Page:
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Sunday, October 18, 2009

Brokers (Finally) Figure Out It Makes Sense to Use ETFs

Barron's this week published a gushing section on the growth and virtues of etfs (i guess they have been asleep for the last 5 years or more).

In an article entitled Why the Rich Like These Bare-Bones Products, Barron's writes how adviors to wealthy individuals have lately "discovered" how useful etfs are in structuring portfolios. In fact independent advisors like myself have been constructing portfolios primarily consisting of etfs for years.

The article mentions mostly "advisors" (read brokers) from the major "full service" brokerage firms that are just beginning to use the products.

The reasons mentioned in the article the newfound realization of the flexibility of the product (something independent advisors have know for years) and disappointment with actively managed mutual funds (something we independent advisors have know for years). Oh, and one more reason: their clients demanded them in their portfolios.

From the article my bolds and italics:

EXCHANGE-TRADED FUNDS don't exactly shout "I've arrived!" the way hedge-fund holdings or private-bank accounts do. But the well-heeled, as much as any investor, seem to appreciate ETFs' basic virtues: tax efficiency, low cost, transparency and liquidity.....

Ira Walker, a UBS advisor in Red Bank, N.J., uses ETFs to build entire customer portfolios. "With the push of a button, I can reallocate a portfolio, or I can diversify a portfolio into all asset classes," says Walker, who manages about $500 million of exchange-traded fund assets.

Firms like Morgan Stanley Smith Barney say that more and more of their clients are interested in ETFs;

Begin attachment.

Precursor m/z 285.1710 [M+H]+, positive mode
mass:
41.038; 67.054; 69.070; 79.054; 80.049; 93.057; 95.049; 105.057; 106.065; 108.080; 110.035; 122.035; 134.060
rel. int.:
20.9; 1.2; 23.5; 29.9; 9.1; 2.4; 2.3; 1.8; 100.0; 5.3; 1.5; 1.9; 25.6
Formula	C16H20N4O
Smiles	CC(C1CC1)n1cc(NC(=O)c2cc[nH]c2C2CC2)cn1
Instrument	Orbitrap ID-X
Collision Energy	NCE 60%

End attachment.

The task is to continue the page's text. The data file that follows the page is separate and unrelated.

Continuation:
ETFs can come in handy for tax harvesting, too. In a typical scenario, a group of stocks from a particular sector is sold at a loss, creating a tax-loss carry forward that mitigates a future capital gain. "We can replace that group of stocks by using an industry-specific ETF so we can maintain exposure to the sector," says Krasnoff

DISSATISFACTION WITH THE performance of some active managers prompted Jonathan Harris, executive director at Morgan Stanley Private Wealth Management in San Francisco, to start exploring ETFs about six years ago. "We had some clients back then who were frustrated," says Harris, whose team oversees about $2 billion. "They had some active managers who were not keeping up with the overall market and they were asking us how else we could approach things." That led to using ETFs in discretionary accounts, often for broad global-equity exposure.

None of the above should be new information for anyone that is a professional in asset management it has been apparent for close to a decade. I don't know if I should be shocked that Barron's just caught up with this or that the advisors at major brokerafe firms are just realizing it, or both

The unspoken reason for the adoption of exchange traded after years of resistance: they finally figured out a way to get paid for using etfs which pay no fees to brokers and can be bought with minimal commissions. You can read between the lines in this quote:

some private banks are even creating for their clients internal distribution platforms for ETFs. The financial meltdown, and scandals such as Bernie Madoff's Ponzi scheme, seem to have increased the appeal of plain-vanilla ETFs for those with millions at stake

But it seems like many "advisors" (i.e.brokers) still can't shake their old ways and still retain the myth that active funds belong in the portfolios:

High-net-worth advisors increasingly are experimenting with ETFs, which, unlike mutual funds, can be traded throughout the day. "We typically don't use ETFs for the core portion of a portfolio," says Mary Deatherage, managing director at Morgan Stanley Smith Barney in Little Falls, N.J. "We are more interested in using ETFs to complement the core holdings."

Of course if there were any justification at all for some use of active funds it would be in a portfolio structure exactly the opposite of that stated above. It would use etfs as the core holdings and perhaps, perhaps a couple active funds as a small (and likely fruitless) attempt to gain some alpha.

As we know hope springs eternal.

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